Karjat: Child Labour and Calluses

It was a chance encounter, she was just doing her work, like everyday. I was out of place, went there to witness the life people lead in the outskirts of the city of Mumbai. The area is called Karjat. It is a part of the Mumbai Metropolitan City, a city where I live as well, a city full of vast disparities.

It was here, in a village called Tamnath Wadi, that I met her as she went about her day’s responsibilities, she smiled when I asked her if I could take her picture. I thought perhaps she would stop and pose for a second but she went about her work as though I wasn’t there at all. She was quick on her feet as she moved from one brick to another with ease and strength.

What’s your name?
“My name is ¬†Sudha Rani.”

How old are you?
“I am thirteen years old.”

Where do you live?
“Karnataka, Kalaburagi.”

Karjat  (31)
“I am thirteen years old.”

 

What are you doing here in Mumbai?
“Working, we stay here for 6 months in a year, we are here for two more months.”

We? Who are you with?
“My parents and my brothers and sisters.”

Karjat  (28)
Sudha Rani and her elder brother working.

How many siblings do you have?
“I have 4 siblings. One brother and two younger sisters.”

Where are your siblings?
“My brother is here (Points to boy working with her) and my younger siblings must be here somewhere.”

Are they in school?
“No, they don’t go to school.”

Do you go to school?
“I don’t go to school.”

Why not?
“I work, we need money, so I don’t go to school.”

Karjat  (32)
“I don’t go to school.”

How much money do you get for this work here?
“We are 4 people working, my parents, my brother and I. So we get Rs 2000 (USD 29.1) total for one days work.”

And how long do you work for?
“I start work at 1 in the morning, and work till afternoon for the first shift. In the second shift, we work from afternoon till sunset.”

Karjat  (29)
“I start working at 1 am in the morning for the first shift.”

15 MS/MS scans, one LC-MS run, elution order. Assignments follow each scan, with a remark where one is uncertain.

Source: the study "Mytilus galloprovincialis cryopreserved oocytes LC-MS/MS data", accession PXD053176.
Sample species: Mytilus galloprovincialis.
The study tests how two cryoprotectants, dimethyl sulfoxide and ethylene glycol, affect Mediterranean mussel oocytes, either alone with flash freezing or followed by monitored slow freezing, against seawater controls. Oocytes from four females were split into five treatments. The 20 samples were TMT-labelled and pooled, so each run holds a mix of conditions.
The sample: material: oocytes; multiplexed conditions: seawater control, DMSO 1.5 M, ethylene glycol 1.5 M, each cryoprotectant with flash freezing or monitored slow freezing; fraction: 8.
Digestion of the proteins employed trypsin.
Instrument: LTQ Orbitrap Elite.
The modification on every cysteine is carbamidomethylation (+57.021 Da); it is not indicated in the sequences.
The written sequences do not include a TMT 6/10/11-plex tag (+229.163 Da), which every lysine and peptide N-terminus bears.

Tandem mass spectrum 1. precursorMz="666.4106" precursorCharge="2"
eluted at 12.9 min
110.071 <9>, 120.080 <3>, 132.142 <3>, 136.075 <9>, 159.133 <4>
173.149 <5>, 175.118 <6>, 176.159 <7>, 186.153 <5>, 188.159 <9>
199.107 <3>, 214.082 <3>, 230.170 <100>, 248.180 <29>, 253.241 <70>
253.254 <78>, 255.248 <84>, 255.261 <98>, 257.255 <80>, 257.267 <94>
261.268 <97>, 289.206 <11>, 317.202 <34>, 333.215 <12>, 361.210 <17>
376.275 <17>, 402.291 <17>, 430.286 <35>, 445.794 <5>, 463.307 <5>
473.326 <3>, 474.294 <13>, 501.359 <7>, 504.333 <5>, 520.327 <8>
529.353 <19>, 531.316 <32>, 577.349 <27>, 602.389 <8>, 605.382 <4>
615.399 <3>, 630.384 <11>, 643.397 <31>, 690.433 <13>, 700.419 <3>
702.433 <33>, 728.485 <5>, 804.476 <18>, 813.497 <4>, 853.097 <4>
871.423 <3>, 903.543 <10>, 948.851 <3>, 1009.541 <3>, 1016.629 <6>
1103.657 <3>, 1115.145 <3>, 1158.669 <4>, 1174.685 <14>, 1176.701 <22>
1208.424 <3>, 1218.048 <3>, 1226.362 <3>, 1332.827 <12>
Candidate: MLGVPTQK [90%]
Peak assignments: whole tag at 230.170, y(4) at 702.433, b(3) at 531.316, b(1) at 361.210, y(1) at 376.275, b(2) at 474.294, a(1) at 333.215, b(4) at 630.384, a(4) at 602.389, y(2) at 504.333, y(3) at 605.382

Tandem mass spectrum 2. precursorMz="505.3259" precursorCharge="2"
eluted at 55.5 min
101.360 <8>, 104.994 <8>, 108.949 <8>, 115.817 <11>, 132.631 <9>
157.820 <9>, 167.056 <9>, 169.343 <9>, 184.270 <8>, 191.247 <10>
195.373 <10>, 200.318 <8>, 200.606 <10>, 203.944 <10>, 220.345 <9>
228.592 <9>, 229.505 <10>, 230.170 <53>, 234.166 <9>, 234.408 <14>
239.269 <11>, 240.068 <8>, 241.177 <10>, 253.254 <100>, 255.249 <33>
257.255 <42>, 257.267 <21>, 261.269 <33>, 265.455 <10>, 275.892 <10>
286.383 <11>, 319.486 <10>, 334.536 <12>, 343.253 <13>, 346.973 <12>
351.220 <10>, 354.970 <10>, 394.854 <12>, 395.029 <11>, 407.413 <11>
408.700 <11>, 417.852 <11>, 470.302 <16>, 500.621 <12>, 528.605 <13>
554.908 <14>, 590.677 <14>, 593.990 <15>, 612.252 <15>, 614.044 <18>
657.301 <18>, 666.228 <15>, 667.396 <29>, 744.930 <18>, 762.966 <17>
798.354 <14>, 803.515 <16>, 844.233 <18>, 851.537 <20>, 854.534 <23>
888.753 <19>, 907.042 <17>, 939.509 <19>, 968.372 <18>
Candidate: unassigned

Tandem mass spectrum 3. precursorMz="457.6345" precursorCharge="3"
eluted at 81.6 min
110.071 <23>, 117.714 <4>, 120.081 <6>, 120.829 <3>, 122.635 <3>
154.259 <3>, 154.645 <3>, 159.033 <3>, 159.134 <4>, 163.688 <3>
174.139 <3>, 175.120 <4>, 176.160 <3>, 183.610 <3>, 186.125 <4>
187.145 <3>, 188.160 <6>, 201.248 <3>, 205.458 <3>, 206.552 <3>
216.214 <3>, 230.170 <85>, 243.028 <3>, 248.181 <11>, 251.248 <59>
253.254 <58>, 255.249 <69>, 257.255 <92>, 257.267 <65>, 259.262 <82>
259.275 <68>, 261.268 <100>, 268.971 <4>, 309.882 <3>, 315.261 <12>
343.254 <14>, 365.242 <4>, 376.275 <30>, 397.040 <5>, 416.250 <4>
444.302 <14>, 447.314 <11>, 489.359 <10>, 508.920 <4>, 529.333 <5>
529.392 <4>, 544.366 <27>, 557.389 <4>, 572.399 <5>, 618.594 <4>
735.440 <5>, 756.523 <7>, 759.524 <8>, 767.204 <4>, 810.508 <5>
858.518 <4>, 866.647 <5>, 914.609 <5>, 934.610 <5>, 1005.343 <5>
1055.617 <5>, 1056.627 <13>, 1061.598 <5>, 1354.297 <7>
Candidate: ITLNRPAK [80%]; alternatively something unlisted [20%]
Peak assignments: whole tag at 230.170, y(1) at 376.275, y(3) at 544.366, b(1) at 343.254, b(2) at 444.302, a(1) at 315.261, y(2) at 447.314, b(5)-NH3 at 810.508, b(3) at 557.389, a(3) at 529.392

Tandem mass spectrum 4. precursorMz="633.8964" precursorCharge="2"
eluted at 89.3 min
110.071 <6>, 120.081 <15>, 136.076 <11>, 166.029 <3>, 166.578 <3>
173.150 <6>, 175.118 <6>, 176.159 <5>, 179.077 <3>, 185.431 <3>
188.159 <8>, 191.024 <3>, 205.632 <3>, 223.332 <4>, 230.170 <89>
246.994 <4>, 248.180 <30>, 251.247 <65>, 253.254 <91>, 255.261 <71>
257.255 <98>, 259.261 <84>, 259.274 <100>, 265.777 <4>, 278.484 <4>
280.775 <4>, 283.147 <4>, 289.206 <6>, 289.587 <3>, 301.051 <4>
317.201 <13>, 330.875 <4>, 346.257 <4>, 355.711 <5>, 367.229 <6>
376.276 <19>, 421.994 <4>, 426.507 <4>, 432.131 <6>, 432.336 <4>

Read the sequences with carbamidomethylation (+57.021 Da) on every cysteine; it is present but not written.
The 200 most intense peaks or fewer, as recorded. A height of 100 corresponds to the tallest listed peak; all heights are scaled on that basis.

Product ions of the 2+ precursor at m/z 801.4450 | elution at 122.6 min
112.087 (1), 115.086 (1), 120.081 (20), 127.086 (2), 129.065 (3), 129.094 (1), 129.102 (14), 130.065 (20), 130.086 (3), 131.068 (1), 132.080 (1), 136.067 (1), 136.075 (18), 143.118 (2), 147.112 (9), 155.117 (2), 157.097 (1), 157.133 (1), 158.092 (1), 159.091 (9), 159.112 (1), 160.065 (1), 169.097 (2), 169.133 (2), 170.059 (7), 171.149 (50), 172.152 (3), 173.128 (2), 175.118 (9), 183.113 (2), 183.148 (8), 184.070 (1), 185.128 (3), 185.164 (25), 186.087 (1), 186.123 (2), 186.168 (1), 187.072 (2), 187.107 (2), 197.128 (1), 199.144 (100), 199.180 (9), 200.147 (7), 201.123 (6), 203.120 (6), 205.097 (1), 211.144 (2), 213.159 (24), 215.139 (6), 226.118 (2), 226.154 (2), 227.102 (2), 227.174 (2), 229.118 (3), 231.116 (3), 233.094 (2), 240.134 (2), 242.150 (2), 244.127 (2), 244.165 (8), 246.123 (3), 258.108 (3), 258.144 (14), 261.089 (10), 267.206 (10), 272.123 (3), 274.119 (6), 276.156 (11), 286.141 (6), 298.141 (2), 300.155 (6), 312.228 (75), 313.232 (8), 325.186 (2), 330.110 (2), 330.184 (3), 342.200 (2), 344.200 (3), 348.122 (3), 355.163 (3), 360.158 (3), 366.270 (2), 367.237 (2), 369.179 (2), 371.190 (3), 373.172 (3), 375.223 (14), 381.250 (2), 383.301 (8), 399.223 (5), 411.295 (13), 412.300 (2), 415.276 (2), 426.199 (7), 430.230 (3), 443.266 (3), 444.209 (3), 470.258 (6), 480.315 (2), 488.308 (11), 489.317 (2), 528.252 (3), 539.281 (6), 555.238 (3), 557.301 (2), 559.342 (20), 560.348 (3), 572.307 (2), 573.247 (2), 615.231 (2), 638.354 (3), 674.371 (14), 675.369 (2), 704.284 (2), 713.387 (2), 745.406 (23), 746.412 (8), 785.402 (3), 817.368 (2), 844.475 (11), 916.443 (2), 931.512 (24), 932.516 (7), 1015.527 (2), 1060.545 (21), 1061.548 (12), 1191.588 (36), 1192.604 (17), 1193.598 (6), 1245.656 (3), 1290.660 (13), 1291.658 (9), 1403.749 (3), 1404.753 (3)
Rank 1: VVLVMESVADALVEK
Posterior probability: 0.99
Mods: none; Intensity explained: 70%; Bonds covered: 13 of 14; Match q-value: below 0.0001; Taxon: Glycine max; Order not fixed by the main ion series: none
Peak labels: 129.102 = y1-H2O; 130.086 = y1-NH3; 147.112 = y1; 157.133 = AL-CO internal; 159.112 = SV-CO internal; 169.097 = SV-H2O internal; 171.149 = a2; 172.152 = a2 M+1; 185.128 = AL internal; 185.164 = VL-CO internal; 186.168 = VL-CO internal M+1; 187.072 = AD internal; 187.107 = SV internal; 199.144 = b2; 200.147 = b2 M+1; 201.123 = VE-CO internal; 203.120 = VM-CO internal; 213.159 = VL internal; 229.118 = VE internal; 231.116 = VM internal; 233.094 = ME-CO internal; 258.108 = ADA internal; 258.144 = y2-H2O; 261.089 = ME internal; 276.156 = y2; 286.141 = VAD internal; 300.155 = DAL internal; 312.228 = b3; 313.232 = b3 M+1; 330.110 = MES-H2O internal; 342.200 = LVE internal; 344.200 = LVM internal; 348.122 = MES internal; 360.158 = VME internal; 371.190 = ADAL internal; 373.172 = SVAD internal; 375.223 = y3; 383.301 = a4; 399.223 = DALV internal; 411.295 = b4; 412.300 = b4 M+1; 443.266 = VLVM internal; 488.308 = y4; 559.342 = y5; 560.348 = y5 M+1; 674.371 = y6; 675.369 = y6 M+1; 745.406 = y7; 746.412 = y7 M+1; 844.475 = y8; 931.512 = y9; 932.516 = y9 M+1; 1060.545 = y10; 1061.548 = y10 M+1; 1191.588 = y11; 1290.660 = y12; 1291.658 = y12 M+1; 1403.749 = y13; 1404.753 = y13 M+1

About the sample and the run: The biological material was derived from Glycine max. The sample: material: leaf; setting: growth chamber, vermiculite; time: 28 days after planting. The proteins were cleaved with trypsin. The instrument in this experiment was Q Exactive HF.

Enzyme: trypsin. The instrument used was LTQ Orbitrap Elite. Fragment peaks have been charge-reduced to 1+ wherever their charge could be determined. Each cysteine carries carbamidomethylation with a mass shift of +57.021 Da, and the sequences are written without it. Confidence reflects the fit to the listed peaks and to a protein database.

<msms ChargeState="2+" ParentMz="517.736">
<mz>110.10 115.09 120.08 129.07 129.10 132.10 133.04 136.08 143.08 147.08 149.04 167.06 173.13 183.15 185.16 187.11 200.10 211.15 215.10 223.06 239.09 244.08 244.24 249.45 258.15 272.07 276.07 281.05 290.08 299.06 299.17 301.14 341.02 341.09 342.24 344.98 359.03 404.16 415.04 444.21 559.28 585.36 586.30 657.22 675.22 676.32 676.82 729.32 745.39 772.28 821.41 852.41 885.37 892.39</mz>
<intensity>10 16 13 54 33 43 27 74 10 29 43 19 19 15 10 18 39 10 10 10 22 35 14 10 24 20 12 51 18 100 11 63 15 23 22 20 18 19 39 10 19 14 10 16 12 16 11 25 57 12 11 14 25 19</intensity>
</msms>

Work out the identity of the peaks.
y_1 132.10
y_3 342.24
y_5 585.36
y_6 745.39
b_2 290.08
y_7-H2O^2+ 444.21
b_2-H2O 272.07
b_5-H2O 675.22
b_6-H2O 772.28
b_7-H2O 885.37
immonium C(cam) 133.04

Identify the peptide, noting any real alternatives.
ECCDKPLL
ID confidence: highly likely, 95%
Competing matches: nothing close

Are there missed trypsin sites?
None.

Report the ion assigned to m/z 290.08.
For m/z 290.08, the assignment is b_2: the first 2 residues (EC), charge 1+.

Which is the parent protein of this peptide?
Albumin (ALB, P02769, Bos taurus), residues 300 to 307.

Do you do only pick up bricks in the entire shift?
“In the second shift, yes, we only have this work. But in the morning shift we make the mixture for the bricks.”

How much does each brick weigh?
“I don’t know (smiles). It’s not that heavy.”

Karjat  (30)
“It’s not that heavy.”

Although she said that it wasn’t heavy, I noticed that her small hands were covered with calluses. It was not my place to probe further as to why she is working when The Government of India provides for free and compulsory education for all children from the age of 6 to 14 under the Right to Education Act. I met her parents as well, they were taking a small break from work at the time, they pointed to the place they call home for the 6 months every year. It was a makeshift slum house in the village.

As I left and walked back towards the bus we rented as transport, I wondered how many more children there are in India, over-worked, under-paid and losing out on primary education. How many children are not getting a chance to experience childhood? How many truly believe that they do not have any other choice but to work endlessly for a meagre amount of money? How many do not think or even know that going to school at that age is essential? How many future generations are destined for this life?

I get shivers by just asking these questions.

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